Creating a sense of communal support

by | Apr 25, 2024 | Alumni Network, Alumni Profiles, Spring 2024 | 0 comments

Catherine Smith

The theme of this year’s Forces of Mines: Elevating Women Summit at Mines event, “Making the Career Leap,” could easily describe a key career moment for Catherine Smith ’14. Three years ago, Smith, a professional mechanical engineer, was considering a career change. She took her own leap, reaching out cold to another Mines alum for mentoring through the process, even though the two had never met. 

At the time, Smith was using her professional experience in mechanical, electrical, plumbing (MEP) engineering to lead a team at a construction firm as an engineering project manager. She felt pigeonholed in retail and light commercial construction work, though, and wanted to transition to a new challenge, either into a different aspect of construction or even a new field, such as oil and gas.

Smith had signed up as a mentor for a Mines-sponsored mentoring program, and though she didn’t connect with any students, she noticed that one of the other mentors in the program, Andrea Wescott Passman ’98, was actively working in the oil and gas industry. Smith decided to send Passman a message on LinkedIn to connect and gauge Passman’s interest in sharing her expertise. 

“We started this mentor-mentee relationship for about a year, where she helped me get my head around switching industries and how to progress,” Smith said.

Smith’s professional licensure focused on HVAC and refrigeration, but she wasn’t sure that knowledge would translate if she changed careers. “I was worried all my expertise I’d developed in the construction industry would be lost,” she said. 

It wasn’t. Two years ago, Smith transitioned from managing the engineering design of commercial developments to managing equipment design for complex systems with design firm LDIS, where she is now a lead mechanical engineer specializing in ventilation and rotating equipment for oil and gas midstream projects.

“When I first transitioned to my current company, I felt the main thing I brought was my experience with ventilation. But actually, I had more applicable engineering and project management experience than I gave myself credit for,” she said. “I made a concentrated effort to fill knowledge gaps and immerse myself in the company culture. I am happy that I made the leap.”

But the success story of this mentor-mentee relationship didn’t end there. Smith was already volunteering with the Women of Mines Interest Group, so when Passman stepped down from her role leading the interest group, she asked Smith to take over as the chair, giving Smith the opportunity to open even more doors to career growth for other women in the Mines community.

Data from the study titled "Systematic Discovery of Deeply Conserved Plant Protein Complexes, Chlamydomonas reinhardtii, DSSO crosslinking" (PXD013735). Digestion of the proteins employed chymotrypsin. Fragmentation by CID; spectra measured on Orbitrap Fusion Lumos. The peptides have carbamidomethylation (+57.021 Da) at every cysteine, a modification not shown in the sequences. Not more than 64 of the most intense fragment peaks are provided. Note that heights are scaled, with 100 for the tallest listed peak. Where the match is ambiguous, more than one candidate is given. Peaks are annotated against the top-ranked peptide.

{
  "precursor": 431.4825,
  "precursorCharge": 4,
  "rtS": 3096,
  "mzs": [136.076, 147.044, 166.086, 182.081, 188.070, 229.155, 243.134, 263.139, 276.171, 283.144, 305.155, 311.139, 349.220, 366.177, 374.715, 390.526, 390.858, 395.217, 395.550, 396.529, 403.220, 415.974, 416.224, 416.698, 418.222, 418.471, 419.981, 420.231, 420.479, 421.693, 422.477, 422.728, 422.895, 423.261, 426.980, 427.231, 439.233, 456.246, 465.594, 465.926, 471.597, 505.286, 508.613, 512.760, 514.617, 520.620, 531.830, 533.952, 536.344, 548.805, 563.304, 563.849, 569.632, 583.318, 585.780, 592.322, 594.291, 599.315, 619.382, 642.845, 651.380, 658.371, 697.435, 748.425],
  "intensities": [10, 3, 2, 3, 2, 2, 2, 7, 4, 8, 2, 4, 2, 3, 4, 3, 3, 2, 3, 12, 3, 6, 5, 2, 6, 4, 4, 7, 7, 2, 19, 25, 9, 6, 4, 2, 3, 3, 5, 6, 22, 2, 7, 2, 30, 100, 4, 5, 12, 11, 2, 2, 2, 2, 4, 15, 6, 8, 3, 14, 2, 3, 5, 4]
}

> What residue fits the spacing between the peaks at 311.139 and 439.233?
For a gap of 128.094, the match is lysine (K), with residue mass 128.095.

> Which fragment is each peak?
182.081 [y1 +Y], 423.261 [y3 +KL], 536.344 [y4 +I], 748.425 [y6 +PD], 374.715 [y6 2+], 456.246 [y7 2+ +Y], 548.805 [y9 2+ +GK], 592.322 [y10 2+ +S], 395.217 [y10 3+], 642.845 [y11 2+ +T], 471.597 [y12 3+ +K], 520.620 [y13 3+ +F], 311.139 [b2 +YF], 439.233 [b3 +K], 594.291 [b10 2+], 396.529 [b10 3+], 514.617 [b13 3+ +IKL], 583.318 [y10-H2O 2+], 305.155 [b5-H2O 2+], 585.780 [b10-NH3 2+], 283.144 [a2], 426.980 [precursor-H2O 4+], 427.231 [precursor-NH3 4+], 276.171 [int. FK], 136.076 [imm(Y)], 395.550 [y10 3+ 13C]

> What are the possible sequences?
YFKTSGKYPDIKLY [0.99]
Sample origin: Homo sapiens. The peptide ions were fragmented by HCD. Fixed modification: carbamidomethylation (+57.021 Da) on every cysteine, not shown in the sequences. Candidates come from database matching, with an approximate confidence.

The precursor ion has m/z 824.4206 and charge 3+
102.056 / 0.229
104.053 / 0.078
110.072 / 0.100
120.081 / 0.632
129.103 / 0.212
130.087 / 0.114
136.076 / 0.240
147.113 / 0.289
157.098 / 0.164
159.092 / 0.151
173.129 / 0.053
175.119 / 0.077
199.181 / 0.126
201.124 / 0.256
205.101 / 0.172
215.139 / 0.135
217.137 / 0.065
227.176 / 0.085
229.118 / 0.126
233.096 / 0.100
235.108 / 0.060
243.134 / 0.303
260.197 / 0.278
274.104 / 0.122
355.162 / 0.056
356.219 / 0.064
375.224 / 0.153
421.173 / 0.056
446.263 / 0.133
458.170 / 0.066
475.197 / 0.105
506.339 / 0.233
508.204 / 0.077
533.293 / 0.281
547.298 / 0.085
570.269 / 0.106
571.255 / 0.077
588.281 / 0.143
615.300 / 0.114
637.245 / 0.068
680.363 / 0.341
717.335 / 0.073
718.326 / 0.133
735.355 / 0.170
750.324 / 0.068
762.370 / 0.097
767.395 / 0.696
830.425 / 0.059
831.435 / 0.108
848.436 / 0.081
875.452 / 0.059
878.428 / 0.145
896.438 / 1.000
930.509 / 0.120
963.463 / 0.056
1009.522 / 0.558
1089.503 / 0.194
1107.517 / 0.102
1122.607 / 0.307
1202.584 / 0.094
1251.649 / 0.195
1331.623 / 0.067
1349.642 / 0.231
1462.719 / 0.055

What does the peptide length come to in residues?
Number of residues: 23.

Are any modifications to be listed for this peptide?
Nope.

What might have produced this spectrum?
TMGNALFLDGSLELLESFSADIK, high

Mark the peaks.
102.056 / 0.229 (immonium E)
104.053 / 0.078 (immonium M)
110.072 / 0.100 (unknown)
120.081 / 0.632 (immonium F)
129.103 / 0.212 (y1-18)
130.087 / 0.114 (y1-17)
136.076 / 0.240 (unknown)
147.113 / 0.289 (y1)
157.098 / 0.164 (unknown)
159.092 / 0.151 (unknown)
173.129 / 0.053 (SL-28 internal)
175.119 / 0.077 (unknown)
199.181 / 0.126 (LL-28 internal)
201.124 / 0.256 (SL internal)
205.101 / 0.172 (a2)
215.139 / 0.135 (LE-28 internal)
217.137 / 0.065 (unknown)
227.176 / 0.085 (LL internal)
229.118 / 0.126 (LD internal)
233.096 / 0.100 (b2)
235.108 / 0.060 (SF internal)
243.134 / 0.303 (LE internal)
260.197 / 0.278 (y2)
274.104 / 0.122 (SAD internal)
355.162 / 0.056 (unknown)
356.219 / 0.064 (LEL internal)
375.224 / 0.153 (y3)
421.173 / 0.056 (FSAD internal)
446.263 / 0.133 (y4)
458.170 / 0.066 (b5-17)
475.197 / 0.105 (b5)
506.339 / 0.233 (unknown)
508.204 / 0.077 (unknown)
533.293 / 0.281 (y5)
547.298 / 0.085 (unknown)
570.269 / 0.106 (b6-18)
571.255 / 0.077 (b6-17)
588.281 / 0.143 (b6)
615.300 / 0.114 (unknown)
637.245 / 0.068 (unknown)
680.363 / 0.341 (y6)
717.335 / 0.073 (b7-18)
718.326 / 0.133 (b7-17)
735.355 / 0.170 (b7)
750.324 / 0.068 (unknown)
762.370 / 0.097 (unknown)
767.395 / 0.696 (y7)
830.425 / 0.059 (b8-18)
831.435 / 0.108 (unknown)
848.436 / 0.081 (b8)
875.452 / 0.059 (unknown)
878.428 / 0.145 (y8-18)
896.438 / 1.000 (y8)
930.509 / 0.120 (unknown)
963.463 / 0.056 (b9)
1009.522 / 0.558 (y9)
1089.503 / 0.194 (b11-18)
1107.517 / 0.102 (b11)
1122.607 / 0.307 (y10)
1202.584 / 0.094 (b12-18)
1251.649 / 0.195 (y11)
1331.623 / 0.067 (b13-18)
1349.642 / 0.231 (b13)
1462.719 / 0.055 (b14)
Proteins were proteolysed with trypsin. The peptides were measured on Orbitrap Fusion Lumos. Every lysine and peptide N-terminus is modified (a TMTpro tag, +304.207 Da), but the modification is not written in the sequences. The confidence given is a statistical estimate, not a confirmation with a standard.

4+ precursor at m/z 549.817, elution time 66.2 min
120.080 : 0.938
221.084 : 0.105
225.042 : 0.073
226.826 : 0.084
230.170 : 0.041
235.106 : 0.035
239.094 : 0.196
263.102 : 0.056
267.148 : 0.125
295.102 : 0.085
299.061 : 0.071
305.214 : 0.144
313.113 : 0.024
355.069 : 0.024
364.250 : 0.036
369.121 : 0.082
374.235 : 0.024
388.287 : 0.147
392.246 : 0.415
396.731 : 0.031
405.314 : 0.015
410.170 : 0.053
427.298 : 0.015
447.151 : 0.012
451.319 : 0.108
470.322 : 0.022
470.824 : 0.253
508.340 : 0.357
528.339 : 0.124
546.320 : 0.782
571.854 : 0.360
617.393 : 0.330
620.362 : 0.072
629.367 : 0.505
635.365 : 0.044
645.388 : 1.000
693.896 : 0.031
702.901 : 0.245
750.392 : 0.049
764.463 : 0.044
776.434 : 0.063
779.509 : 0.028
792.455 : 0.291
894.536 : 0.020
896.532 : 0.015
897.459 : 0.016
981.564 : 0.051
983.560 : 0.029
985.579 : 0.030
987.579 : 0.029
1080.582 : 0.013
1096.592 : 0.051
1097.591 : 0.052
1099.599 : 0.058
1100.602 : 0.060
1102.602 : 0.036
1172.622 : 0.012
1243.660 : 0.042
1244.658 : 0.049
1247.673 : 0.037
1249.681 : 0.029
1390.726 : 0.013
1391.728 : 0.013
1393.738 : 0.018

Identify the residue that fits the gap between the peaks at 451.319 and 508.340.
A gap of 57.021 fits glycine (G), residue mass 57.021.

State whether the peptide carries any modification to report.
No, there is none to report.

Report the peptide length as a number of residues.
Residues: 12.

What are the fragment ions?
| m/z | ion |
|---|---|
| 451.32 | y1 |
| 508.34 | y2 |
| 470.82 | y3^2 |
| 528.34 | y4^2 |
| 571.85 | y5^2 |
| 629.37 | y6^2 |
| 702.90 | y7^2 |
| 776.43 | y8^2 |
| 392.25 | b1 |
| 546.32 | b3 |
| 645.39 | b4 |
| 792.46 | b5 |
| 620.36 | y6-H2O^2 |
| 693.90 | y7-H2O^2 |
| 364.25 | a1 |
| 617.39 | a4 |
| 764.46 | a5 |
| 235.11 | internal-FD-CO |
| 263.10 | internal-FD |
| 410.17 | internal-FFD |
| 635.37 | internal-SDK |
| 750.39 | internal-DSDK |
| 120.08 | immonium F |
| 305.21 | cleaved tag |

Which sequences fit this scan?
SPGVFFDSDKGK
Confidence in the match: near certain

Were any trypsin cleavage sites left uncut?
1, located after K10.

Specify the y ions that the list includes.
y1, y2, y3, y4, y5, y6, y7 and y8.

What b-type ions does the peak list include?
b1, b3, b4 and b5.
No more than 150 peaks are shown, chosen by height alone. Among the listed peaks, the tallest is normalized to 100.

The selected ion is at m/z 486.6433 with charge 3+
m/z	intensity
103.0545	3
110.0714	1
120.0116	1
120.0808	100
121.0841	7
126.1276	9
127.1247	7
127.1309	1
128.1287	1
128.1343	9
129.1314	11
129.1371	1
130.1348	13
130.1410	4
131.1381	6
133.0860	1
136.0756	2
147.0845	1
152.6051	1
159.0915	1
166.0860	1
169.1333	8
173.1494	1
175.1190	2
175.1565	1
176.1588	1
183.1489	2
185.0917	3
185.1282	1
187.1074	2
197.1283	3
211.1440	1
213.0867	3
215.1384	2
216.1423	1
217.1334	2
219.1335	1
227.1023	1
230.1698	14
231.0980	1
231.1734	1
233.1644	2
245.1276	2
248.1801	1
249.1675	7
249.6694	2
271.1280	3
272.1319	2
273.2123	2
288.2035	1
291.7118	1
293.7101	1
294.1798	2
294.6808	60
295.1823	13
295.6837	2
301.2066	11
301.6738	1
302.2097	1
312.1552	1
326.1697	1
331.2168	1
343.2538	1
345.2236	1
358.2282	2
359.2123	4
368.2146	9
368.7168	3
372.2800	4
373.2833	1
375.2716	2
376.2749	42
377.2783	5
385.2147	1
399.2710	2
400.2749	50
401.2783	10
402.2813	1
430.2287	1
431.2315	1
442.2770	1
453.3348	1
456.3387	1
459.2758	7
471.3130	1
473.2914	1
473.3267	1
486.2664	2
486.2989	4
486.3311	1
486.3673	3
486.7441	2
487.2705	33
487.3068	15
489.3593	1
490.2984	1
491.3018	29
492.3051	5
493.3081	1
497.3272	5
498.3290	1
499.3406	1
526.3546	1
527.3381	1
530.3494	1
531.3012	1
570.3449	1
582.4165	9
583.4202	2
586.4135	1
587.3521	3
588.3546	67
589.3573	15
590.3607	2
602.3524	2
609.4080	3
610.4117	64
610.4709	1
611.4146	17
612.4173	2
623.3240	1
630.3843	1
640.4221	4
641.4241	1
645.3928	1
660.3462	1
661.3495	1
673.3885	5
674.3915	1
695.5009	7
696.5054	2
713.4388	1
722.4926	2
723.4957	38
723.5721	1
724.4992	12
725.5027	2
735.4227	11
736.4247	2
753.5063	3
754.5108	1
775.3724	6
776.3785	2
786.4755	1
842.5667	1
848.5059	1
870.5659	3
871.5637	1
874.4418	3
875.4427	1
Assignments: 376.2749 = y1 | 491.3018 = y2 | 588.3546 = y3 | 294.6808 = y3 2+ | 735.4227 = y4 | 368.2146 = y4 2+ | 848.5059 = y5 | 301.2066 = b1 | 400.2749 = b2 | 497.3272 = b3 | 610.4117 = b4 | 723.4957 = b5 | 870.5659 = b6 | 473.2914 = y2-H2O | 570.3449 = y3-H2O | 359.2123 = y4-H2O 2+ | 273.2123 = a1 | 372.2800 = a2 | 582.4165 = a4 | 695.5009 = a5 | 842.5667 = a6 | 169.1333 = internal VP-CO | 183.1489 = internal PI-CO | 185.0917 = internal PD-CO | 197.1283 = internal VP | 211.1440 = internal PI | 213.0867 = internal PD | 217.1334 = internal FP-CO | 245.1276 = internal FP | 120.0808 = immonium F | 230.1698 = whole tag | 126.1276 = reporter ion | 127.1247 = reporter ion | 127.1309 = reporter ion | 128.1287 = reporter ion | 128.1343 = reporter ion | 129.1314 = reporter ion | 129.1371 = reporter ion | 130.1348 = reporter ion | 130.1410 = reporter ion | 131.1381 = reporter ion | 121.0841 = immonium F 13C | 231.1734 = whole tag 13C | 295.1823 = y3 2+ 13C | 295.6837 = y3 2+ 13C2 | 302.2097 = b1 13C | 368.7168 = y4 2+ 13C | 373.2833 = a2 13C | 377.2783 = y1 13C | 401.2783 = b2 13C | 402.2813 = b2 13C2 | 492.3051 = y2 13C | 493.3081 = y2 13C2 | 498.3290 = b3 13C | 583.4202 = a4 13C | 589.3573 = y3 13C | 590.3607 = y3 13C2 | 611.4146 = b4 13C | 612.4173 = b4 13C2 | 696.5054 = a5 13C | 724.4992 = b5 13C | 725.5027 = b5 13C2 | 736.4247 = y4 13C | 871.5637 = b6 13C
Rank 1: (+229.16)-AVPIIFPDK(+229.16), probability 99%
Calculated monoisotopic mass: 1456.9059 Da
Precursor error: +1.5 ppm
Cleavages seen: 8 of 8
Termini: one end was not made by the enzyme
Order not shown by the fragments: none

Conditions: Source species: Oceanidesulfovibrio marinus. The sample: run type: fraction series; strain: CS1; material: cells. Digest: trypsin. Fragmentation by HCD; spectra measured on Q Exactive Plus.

“We’ve all experienced something unintentionally sexist, like someone assumes you will take notes instead of lead the meeting or pass out water or coffee or that you’re not the senior engineer on the project,” Smith said. “It’s hard—I think everyone expects it to be hard. But you can do it. Don’t let anyone talk you out of it.”

Smith is thankful to her mom, dad, mentors like Passman and the Mines faculty and staff who supported her venture into a male-dominated industry. Despite being a natural for a career in mechanical engineering—as she said, she “was always one of those kids who would take things apart and maybe not know how to put it back together”—she still got pushback in her teenage years when she decided to apply to engineering schools. Ever since, she has volunteered or reached out to offer support to other women in engineering, and the work continues. 

Now, as the interest group’s chair, Smith is hoping to do more than provide networking opportunities for alumni and students and instead foster the kind of support through the Mines community that Passman was able to give her. 

“We’re trying to create these events not necessarily to build a network or build professional development but build a sense of community,” Smith said of the Forces of Mines summit. “And I want the students to see that strong community support is there for them. If you change industries or move to a new city, you potentially have a connection that can help. Knowing you’re part of this group might make it easier to take risks.”